AG Tong Praises PURA Final Decisionon $29 Million Penalty against Eversource for Isaias Failures

On Wednesday Attorney General William Tong praised a final decision by the Public Utilities Regulatory Authority imposing a $29 million civil penalty against Eversource for its failure to meet its obligations to ratepayers in the aftermath of Tropical Storm Isaias.

“Eversource failed its customers and put Connecticut families at risk. Their response to Tropical Storm Isaias was unacceptable, and PURA is right to impose severe penalties. This penalty will be paid rightfully by the company and its shareholders—not ratepayers. Eversource has much work to do to regain our trust, and we will be holding them accountable at every step along the way,” Attorney General Tong said in a statement Wednesday.

Attorney General Tong advocated for the maximum allowed statutory civil penalty against Eversource.  

In his brief to PURA filed on February 5, 2021 addressing Eversource’s Tropical Storm Isaias failures, Attorney General Tong argued that Eversource:

1) was imprudently unprepared to communicate with its customers during the Tropical Storm Isaias emergency;

2) imprudently administered the Make Safe phase of the storm response related to road clearing; and

3) ineffectively implemented its town liaison program during the critical early days of the public safety emergency. PURA correctly concluded that Eversource failed to comply with the applicable performance and prudence standards for each of these fundamental areas of storm preparedness and response.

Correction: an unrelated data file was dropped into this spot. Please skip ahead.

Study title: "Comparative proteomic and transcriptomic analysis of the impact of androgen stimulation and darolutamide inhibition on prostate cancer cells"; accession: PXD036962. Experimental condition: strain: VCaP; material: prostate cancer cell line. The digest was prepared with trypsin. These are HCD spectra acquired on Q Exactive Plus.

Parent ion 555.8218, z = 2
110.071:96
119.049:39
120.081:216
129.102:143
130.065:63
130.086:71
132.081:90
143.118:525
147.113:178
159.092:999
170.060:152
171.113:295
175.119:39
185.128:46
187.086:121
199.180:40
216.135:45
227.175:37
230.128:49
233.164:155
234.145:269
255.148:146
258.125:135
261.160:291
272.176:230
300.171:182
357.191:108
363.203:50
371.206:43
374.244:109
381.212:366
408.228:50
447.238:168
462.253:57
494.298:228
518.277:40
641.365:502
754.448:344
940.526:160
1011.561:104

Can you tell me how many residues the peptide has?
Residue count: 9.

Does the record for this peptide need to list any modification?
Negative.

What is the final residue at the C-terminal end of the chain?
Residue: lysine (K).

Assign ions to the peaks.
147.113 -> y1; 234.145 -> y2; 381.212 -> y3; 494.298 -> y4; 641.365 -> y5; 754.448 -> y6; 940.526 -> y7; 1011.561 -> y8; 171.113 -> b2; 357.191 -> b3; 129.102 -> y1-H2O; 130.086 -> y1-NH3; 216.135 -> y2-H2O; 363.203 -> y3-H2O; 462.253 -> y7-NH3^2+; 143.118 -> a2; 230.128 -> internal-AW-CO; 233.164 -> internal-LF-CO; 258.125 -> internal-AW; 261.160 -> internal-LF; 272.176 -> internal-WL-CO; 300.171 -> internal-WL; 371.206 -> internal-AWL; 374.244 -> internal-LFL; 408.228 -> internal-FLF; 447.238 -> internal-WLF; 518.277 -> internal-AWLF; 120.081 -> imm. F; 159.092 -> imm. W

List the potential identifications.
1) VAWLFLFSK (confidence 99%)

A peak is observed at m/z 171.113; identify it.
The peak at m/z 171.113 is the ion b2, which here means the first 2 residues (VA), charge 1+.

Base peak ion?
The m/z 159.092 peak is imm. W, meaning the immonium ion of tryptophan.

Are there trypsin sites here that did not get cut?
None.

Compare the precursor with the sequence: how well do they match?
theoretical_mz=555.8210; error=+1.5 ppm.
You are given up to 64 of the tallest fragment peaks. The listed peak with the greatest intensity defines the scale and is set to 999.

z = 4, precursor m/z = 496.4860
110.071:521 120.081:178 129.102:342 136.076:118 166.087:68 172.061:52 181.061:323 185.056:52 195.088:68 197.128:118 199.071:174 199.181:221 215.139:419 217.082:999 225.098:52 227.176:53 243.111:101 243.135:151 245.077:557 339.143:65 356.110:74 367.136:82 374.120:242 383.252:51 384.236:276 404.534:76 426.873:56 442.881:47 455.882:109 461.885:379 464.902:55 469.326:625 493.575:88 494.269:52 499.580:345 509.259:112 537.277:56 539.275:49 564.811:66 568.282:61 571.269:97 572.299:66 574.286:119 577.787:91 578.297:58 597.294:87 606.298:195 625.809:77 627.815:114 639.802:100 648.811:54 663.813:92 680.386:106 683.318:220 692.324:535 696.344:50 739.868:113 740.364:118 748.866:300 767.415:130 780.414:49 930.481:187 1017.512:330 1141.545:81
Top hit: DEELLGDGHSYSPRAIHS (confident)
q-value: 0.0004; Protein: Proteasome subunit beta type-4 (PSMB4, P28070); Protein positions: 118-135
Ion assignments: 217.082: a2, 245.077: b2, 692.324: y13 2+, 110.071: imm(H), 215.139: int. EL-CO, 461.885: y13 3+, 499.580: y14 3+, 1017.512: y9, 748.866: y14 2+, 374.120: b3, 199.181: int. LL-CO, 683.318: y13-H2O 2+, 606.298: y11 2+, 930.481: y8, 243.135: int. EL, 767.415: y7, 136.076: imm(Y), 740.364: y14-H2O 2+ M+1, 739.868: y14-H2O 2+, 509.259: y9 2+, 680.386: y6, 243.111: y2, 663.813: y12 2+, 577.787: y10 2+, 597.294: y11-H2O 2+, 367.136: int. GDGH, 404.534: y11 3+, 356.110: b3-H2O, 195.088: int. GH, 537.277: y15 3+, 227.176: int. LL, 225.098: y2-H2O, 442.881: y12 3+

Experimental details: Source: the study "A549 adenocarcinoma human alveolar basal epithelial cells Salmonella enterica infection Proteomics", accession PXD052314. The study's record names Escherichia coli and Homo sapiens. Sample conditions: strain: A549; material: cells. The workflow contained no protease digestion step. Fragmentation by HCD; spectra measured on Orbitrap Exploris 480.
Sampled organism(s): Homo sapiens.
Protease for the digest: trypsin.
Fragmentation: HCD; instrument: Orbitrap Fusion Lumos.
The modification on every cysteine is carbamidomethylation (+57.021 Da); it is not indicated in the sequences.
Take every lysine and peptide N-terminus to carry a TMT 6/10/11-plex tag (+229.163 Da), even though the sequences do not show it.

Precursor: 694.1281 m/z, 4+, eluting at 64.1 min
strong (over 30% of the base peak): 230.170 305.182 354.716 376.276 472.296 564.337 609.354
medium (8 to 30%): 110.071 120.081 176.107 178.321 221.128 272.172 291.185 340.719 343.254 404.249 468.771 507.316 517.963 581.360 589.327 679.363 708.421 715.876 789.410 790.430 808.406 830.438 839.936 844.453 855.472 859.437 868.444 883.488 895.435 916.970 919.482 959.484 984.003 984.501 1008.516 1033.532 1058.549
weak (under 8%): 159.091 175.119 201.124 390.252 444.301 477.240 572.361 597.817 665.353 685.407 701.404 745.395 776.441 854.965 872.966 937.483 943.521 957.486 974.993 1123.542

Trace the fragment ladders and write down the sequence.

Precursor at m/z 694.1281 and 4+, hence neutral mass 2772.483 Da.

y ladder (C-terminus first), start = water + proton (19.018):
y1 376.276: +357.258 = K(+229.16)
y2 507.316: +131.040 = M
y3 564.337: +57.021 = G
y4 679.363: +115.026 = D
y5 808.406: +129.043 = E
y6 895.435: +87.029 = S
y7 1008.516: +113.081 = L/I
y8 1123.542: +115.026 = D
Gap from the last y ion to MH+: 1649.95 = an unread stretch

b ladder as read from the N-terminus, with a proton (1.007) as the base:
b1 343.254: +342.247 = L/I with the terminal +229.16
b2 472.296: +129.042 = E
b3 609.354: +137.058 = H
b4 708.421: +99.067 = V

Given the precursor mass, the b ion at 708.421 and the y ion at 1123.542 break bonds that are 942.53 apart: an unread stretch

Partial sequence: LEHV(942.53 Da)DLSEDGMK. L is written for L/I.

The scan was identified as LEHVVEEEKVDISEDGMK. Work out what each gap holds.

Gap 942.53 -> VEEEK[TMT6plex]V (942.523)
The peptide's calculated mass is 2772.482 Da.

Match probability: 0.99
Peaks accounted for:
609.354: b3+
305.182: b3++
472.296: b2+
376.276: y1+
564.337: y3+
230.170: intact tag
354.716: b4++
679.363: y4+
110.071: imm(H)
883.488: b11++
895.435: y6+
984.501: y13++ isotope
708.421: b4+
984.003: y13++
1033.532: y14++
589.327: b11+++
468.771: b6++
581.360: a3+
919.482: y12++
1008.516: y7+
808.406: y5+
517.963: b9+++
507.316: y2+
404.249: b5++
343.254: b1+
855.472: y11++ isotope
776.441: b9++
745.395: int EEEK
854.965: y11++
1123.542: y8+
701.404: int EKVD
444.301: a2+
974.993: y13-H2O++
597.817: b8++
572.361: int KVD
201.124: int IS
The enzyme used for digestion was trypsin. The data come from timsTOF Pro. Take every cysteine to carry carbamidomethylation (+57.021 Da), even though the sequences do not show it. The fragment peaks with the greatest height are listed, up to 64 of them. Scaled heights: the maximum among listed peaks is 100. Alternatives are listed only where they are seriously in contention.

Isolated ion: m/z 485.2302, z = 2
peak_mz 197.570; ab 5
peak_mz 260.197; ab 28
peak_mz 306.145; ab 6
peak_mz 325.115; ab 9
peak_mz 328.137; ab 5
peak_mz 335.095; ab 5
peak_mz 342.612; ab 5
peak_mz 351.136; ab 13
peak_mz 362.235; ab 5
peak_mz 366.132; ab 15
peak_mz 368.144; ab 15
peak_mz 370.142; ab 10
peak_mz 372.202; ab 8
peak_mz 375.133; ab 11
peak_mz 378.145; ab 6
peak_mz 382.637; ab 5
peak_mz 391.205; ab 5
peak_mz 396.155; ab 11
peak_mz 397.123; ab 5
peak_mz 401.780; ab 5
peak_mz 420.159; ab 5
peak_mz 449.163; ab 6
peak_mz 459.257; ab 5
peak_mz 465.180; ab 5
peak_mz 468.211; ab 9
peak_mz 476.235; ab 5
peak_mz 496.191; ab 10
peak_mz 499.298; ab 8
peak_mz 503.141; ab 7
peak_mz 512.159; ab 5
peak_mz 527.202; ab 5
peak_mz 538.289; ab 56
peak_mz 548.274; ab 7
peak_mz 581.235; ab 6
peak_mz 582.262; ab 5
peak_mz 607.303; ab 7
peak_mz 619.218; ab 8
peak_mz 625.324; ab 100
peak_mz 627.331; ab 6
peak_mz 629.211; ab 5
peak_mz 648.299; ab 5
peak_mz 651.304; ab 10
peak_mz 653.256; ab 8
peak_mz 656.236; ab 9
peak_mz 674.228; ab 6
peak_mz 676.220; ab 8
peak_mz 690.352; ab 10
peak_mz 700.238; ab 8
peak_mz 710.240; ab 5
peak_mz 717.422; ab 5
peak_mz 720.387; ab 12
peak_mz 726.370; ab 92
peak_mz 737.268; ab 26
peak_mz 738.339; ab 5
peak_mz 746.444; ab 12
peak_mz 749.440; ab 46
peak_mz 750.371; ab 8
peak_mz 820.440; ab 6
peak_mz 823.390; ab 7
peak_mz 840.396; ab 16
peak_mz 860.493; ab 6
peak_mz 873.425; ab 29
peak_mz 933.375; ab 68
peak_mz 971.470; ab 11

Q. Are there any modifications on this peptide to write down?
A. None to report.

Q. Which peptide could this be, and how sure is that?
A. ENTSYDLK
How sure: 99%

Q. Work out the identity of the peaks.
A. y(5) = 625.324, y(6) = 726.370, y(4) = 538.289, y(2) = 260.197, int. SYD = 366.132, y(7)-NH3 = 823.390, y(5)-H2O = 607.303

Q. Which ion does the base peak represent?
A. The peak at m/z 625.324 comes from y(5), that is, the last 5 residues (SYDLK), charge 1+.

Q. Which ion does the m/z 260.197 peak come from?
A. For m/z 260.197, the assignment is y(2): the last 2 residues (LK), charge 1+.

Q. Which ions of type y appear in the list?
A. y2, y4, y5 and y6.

Tong intervened last August on behalf of CT ratepayers in PURA’s investigation into the response by both Eversource and United Illuminating to Tropical Storm Isaias.

At Tong’s urging, PURA agreed to open a contested case and prudence review—legal proceedings that enable the Attorney General to make the strongest possible claims on behalf of ratepayers and the state, to seek fines, penalties and injunctive relief, and to oppose the utilities’ requests for profits and reimbursement of storm-related costs.

PURA has robust authority as the state’s principal regulator and the legal forum to investigate and pursue such claims against state utilities.

The Office of the Attorney General issued 58 interrogatories in the proceeding, questioning both Eversource and United Illuminating on all facets of their storm preparation and response.

Eversource’s failures caused severe harm, as Attorney General Tong’s brief detailed. A wastewater treatment plant was left without power for nearly a week. A police station was without power for at least six days. A deceased person was left in a car for five hours, trapped by a tree tangled in electric wires. A family dog was electrocuted by a live downed wire a full four days after Isaias struck. Vulnerable residents were trapped in their homes without power. Those dependent on wells did not have running water.

Assistant Attorneys General Lauren Bidra, Matthew Fitzsimmons, John Wright, Robert Shea, Paralegal Specialist Casey Rybak, and Michael Wertheimer, Deputy Associate Attorney General & Chief of the Consumer Protection Section assisted the Attorney General in this matter.